Unfortunately, I didn't like the main three characters. Alyssa wasn't too bad, but she just didn't capture my imagination. I feel like Howard had an interpretation of what she wanted this recreation of Alice to be like - quite hardcore, a bit of a punk, and obviously quirky and loved by everyone - and I think she tried too hard to achieve that. I mean, the image I've got in my head of Alyssa is something along the lines of a cyber goth - I tried to find a picture, but I couldn't find a blonde girl with red, blue, and purple dreadlocks in her hair, wearing stripey tights and a corset. I think she was a bad recreation. I also didn't like Jeb - again, Howard went for the 'goth'/'emo'/'bad boy' look - oooh look, he has a labret and long black hair; he's such a badass! No, it doesn't work like that. I liked his love and affection for Alyssa, but combined with his portrayal, I just ended up hating him.
Now, in a love triangle, you usually like one of the boys fighting for the girls love. I hated both of them. Yes, Morpheus - the dark and mysterious netherling who haunts Alyssa's dreams - sucked. He sucked big time. Howard built him up well - dark wings, dark eyes, a seductive voice, and a strange protectiveness over Alyssa? Yes please! However, he turned out to be some pale, blue-haired idiot, who has black spirals and jewels - yes, JEWELS - surrounding his eyes! And guess what - the jewels are colour-changing depending on his mood! Morpheus is basically a mood-ring in humanish form! My inner seven-year-old is squealing with excitement - however, my sixteen-year-old self is shuddering with repulsion. No one can have a book crush on a guy like that - and to top it all off, he is a major jerk with a personality that changes every five seconds, which isn't very appealing. I'm all for a bad guy, but he's about as bad as a pack of glittery stickers.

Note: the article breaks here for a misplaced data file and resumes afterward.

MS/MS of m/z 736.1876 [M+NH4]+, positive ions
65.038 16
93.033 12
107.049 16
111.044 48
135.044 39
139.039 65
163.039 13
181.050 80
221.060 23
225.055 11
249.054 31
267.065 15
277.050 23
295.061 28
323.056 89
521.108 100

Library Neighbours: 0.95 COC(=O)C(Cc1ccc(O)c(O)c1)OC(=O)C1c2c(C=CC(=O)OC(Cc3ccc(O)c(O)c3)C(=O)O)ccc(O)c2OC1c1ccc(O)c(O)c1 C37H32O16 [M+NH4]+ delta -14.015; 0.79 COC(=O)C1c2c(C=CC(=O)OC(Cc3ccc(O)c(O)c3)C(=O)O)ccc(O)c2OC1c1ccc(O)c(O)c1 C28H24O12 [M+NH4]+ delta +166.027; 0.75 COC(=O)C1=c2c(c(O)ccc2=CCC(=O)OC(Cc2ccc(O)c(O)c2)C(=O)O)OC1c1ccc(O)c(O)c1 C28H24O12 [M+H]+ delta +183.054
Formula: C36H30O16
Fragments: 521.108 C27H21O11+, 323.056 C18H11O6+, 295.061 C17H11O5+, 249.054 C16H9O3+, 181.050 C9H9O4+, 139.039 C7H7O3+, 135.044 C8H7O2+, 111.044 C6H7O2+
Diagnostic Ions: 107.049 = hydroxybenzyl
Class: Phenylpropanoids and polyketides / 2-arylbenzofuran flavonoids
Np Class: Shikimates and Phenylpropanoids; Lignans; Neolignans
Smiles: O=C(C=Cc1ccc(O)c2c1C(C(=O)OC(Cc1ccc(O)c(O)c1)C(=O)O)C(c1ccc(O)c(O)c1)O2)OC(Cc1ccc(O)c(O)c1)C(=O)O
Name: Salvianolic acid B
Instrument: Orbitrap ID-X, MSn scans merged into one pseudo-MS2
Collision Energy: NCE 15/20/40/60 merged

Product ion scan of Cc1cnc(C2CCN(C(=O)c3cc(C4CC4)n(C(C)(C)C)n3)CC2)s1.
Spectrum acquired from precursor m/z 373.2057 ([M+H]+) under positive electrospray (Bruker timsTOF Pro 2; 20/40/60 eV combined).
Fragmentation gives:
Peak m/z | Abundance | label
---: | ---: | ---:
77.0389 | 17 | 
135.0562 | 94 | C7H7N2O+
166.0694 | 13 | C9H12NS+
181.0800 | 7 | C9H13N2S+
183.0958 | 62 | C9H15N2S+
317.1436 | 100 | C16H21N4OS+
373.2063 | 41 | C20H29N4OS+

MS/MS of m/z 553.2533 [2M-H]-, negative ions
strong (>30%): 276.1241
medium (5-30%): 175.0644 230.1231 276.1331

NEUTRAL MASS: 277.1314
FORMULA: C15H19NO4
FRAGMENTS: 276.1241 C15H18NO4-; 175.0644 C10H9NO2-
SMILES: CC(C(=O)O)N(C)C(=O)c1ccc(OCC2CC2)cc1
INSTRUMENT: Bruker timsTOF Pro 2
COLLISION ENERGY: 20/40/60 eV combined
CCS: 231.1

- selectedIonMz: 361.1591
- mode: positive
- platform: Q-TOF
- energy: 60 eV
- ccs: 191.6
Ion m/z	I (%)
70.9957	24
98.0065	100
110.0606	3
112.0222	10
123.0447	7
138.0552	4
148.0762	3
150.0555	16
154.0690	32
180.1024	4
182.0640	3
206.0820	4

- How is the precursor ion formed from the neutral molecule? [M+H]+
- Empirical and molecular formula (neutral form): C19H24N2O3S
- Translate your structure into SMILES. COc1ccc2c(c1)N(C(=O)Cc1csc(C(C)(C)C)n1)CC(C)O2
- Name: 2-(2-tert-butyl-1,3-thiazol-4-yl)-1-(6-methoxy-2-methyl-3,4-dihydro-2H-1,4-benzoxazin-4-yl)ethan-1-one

I don't want to give this novel a bad review, and so far, it seems all I have done is whine. In all honesty, the book had a lot more good things about it than bad - Howard's writing was easy to read, the language collaborated well with the original story, the plot was fantastic, captivating and quick-paced, and the cover art...dayuuuum. I don't care if that isn't a word, because DAYUM the cover is breathtaking! I think it sums up the story perfectly - the different bugs, the flowers, the vines - and the girl, looking like Alice Liddell come to life...it's the perfect cover. I just wish I had seen the Alice on the front as the Alyssa in the story.
Overall, I guess I was disappointed by the book, but I think that was because I set my hopes high on being absolutely absorbed by this read - as in, I thought that I wouldn't be able to put it down. Turns out, that was quite easy to do, and I didn't find that thrill within me to keep on reading. I think that was down to the characterization - if you don't gel with the main characters, you won't like the story - it's that simple, and although this is one of the better retellings that I have read, that inability to bond with the characters just ruined it for me. However, I do recommend this book - I think if you love Alice In Wonderland and Through The Looking Glass, you should at least give this a try. It is a read for Wonderlandians, fantasy-lovers, and those who adore dark twists to your favorite fairytales. Unfortunately, it just wasn't for me.